- A recent survey by Racing TV found that 80% of UK bettors are against affordability checks
- The black market will flourish if strict gambling measures are implemented
- The survey comes ahead of the publication of the Gambling Review White Paper
A significant number of UK bettors may be engaging with black market firms at present, and the planned implementation of strict measures, such as affordability checks, could push more customers towards unlicensed platforms.
This is one of the key findings of a new survey conducted by Racing TV, a subsidiary of the Racecourse Media Group (RMG).
Over 80% of UK Bettors Do Not Support Affordability Checks
The results of the survey were released following the appointment of Lucy Frazer as the new Secretary of State for the Department of Culture, Media, and Sport (DCMS). She becomes the fourth official in three years to lead the Gambling Act Review which could set a new requirement for operators to carry out affordability checks on customers who run up huge losses.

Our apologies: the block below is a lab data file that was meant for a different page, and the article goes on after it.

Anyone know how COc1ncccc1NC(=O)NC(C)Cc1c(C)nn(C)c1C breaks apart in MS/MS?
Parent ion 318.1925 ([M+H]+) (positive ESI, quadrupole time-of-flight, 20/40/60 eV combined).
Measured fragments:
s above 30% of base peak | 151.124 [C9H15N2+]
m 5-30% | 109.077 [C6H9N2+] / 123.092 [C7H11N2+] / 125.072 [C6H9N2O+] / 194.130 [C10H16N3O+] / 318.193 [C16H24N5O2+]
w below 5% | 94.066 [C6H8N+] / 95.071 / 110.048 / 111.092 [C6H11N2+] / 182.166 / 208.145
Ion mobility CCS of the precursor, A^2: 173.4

The industry argues that such measures are intrusive and are not supported by the majority of UK customers.
That claim is backed by the findings of the recent survey by Racing TV, which shows that over 80% of 3,469 respondents are opposed to the implementation of mandatory spending limits. 22% of 3,575 respondents said they have been asked by an operator to provide personal information as part of affordability checks, and 50% of them refused to do so.
The survey also found that the black market is thriving in the UK, with 15% of 3,539 respondents admitting they bet or know someone who bets with an unlicensed online bookmaker. What’s more worrying is that 92% of 3,237 respondents said they would consider transferring to a different bookmaker that does not require personal information. This means more customers could be forced to bet with unlicensed sites if affordability checks are implemented.
RMG CEO: DCMS Must Consider Survey Results
RMG CEO Martin Stevenson said the survey provides clear evidence that affordability checks could force more UK customers to leave the regulated market and shift to unauthorized sites, exposing them to potential harm. This defeats the purpose of implementing such measures, he added. Stevenson has called on Frazer to consider the results of the survey as the gambling reform debate continues.
Affordability checks may also have a huge impact on the revenue of the horse racing sector, something that has been repeatedly raised by racing and betting stakeholders. Stevenson said the industry could lose as much as £40 million annually should the government proceed with implementing the measure.